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Protecting Abortion & Reproductive Rights? Elizabeth Warren Has A Plan For That

The 2020 Democratic presidential primary kicks into high gear later this week as 20 candidates head to Michigan to take part in the race's second debate. Hosted by CNN, the latest Democratic primary debate will likely see candidates discuss a wide range of issues. And one topic abortion advocates in particular are eager to see brought up is Elizabeth Warren's plan to protect abortion and reproductive rights. Earlier this year, the Massachusetts senator released an aggressive plan to guarantee abortion access even if recent conservative attacks on Roe v. Wade succeed.

The 2020 presidential hopeful rolled out a series of comprehensive policy proposals aimed at strengthening and expanding reproductive rights across the country In a self-published blog posted to Medium in May, shortly after Alabama passed a near-total ban on abortion. And while Warren noted that "the next president can begin to undo some of the damage" restrictive anti-abortion laws and recent efforts to undermine women's health care had caused, she stressed that Congress could play a major role in the fight now.

"Congress should pass new federal laws that protect access to reproductive care from right-wing ideologues in the states," Warren wrote in the post. "Federal laws that ensure real access to birth control and abortion care for all women. Federal laws that will stand no matter what the Supreme Court does."

Warren called on Congress to create a federal, statutory rights that parallel the constitutional right guaranteed by Roe v. Wade. In her plan, Warren went on to argue that those rights should prohibit states from being able to interfere in a health care provider's ability to provide medical care like abortion. They should also prohibit states from being able to interfere in an individual's right to access medical care, including abortion services.

In establishing federal statutory rights to protect abortion, Warren argued that Congress would invalidate anti-choice laws like Alabama's recent ban. What's more, she claimed that establishing these rights on multiple constitutional grounds, including equal protection and the commerce clause would ensure patients' abortion rights even if the Supreme Court's landmark ruling in Roe v. Wade was overturned.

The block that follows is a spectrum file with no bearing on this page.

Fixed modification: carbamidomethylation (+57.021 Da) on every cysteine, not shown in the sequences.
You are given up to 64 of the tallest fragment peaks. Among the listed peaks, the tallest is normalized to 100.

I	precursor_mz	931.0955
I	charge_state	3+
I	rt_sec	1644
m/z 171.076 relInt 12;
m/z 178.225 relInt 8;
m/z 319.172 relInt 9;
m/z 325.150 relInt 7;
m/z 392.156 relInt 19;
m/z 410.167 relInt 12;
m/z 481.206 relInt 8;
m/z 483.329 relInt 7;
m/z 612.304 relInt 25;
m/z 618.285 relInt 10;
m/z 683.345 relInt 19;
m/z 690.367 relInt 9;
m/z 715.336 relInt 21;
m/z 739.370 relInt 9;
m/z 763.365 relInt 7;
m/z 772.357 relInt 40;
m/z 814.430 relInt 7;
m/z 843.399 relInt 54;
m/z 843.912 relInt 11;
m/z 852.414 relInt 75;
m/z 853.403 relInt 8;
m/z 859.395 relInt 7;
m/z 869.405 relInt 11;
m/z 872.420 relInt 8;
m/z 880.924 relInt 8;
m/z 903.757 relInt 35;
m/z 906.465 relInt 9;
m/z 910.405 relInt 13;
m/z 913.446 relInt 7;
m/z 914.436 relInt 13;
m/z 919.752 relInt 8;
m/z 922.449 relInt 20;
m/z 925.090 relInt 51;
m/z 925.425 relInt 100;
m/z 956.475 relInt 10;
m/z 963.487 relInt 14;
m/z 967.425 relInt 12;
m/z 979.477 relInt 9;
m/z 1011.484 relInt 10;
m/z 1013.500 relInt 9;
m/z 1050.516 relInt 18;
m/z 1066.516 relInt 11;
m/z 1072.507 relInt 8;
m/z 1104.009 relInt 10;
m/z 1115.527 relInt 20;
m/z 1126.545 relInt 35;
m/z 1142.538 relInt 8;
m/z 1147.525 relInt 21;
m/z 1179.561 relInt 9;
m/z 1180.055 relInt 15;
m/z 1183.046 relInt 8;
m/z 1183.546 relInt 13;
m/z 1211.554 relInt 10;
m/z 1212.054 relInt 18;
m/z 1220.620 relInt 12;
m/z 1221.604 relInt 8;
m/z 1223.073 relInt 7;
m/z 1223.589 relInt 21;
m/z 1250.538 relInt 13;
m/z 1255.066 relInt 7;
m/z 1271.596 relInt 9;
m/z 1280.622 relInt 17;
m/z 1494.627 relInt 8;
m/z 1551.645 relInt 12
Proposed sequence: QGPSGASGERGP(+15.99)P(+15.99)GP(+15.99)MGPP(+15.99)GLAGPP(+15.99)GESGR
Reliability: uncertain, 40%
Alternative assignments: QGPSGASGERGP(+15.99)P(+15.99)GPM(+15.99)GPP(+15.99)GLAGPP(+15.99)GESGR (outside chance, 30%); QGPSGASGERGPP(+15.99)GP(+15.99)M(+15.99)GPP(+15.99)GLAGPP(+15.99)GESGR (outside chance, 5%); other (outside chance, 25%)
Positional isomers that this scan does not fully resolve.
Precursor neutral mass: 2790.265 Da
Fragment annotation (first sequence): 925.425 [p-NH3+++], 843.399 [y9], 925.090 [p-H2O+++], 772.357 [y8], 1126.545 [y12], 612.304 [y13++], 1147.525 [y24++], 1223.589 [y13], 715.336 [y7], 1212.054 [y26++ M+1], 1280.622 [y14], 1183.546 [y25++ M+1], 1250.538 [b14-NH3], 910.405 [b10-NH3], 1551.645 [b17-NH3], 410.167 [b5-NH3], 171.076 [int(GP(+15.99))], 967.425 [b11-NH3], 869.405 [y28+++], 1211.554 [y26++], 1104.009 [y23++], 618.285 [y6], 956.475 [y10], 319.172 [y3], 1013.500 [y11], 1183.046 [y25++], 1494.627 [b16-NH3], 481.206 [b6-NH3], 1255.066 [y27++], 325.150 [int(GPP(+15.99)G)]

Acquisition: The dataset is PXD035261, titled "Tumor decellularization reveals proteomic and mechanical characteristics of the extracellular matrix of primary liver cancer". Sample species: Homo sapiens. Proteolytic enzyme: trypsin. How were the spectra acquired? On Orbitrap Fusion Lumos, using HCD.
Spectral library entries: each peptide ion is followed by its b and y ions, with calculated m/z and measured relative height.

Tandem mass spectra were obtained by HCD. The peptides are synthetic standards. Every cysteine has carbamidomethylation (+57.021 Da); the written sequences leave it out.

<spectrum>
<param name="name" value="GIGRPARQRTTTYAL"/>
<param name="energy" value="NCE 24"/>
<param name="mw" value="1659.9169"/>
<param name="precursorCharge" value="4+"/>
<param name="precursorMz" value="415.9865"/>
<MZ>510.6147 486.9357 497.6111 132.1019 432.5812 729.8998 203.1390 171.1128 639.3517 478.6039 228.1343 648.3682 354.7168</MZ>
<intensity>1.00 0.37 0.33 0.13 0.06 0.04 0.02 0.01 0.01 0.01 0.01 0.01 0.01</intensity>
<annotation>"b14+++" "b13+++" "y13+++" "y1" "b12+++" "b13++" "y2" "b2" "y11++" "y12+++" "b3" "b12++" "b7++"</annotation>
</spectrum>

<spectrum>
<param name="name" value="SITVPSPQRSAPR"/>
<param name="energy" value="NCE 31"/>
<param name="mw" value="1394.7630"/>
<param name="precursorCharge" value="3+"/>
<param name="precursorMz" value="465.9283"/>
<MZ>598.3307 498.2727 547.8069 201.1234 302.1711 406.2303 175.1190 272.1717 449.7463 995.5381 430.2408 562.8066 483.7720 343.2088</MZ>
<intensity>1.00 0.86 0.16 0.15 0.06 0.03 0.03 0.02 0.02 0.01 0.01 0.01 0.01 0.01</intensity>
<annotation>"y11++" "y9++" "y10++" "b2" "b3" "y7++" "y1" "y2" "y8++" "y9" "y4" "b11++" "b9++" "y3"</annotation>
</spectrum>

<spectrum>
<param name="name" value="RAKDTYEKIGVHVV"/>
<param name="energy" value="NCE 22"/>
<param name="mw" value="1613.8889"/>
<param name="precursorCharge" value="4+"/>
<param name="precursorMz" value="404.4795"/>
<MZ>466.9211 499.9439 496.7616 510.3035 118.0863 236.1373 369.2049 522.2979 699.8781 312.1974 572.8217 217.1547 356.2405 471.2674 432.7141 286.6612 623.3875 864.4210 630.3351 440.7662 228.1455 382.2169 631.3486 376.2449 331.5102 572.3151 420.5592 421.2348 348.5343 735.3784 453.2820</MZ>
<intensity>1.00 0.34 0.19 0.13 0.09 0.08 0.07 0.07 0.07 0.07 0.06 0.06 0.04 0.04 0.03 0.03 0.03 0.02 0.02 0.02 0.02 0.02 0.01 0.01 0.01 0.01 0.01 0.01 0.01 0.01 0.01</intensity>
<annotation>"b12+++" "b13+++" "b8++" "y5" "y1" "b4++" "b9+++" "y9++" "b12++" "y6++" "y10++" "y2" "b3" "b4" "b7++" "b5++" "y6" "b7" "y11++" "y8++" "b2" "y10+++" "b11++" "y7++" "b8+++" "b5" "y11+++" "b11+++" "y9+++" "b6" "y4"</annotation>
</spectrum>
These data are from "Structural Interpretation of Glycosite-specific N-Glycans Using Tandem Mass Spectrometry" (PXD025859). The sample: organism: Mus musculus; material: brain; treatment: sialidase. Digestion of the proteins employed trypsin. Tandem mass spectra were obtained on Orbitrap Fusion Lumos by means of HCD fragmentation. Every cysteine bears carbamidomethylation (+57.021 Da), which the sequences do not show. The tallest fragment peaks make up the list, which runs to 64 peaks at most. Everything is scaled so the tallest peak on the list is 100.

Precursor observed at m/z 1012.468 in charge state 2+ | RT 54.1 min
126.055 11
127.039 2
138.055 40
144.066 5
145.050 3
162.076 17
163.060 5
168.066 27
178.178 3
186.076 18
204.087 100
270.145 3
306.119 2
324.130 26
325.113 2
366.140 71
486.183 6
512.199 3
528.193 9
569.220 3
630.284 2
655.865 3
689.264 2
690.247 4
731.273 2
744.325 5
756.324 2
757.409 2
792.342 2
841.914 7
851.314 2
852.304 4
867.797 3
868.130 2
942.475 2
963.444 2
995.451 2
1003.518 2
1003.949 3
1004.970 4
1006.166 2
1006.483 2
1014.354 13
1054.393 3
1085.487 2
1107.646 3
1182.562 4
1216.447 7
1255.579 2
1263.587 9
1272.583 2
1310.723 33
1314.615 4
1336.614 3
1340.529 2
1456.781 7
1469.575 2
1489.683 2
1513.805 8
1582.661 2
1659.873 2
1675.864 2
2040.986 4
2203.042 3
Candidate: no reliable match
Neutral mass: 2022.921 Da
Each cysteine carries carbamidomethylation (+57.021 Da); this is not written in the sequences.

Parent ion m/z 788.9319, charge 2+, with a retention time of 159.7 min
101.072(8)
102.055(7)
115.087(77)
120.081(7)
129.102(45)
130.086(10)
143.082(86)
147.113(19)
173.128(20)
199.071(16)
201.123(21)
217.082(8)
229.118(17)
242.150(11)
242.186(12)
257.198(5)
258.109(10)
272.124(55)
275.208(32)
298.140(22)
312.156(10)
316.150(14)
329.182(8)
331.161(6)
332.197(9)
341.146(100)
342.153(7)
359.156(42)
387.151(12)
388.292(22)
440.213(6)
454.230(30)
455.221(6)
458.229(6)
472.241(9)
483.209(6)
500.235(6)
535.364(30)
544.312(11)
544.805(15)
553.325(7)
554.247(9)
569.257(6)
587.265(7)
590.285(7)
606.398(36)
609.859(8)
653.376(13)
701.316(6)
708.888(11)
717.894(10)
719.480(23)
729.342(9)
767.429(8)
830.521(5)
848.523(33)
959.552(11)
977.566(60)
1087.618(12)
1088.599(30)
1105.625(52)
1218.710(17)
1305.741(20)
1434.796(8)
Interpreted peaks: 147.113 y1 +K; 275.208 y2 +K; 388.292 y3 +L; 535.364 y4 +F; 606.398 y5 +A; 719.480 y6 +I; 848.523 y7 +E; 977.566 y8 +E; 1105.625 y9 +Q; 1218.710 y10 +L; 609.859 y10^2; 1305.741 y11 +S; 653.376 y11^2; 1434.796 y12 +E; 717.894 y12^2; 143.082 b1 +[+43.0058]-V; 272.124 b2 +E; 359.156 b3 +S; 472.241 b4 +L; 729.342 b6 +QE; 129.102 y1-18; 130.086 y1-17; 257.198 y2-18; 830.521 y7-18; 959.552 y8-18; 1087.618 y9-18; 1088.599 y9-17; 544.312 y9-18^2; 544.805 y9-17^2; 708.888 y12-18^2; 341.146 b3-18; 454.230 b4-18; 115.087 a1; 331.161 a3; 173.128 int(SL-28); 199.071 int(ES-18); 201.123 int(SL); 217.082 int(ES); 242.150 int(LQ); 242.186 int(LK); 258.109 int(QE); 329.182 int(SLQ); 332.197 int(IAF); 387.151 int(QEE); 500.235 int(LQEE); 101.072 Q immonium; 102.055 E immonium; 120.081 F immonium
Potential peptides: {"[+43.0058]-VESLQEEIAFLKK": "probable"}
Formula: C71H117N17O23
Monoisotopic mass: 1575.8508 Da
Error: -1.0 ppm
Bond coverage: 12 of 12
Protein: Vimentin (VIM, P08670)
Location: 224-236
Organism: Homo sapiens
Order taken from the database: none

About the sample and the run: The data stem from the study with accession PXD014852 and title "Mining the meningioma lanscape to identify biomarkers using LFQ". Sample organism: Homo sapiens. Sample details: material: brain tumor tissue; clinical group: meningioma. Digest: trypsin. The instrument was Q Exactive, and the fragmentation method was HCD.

Warren also called on Congress to pass The Women’s Health Protection Act, a bill that would effectively block state legislators from being able to pass Targeted Regulations on Abortion Providers (TRAP) laws designed to restrict or limit access to abortion at the state level.

The 2020 presidential hopeful also urged Congress to guarantee that women of all income levels have access to reproductive health care by repealing the Hyde Amendment, which blocks federal funding from covering abortion services in government programs like Medicaid; passing the EACH Woman Act, which would prohibit restrictions on abortion care from being established in private insurance plans; and authorizing a Medicare for All system, effectively making health care accessible for all Americans.

However, as Warren's plan relies so heavily on Congressional action, it will have a tough chance of success unless Democrats capture a majority of seats in both the House and the Senate. Despite that fact, she has remained an ardent supporter of her plan. And when asked about her position on abortion rights at the first Democratic primary debate in June, she called for protecting them under federal law. "It's not enough for us to expect the courts to protect us," Warren said at the time, according to The Atlantic. "We now have an America where most people support Roe v. Wade. We need to make that a federal law."

If given the chance, Warren will likely reaffirm her support for enshrining abortion and reproductive rights into federal law during the primary's second debate. Due to a crowded field of candidates, the second Democratic primary debate has been scheduled to take place over the course of July 30 and 31. According to CBS News, Warren is set to participate in the first night of the debate.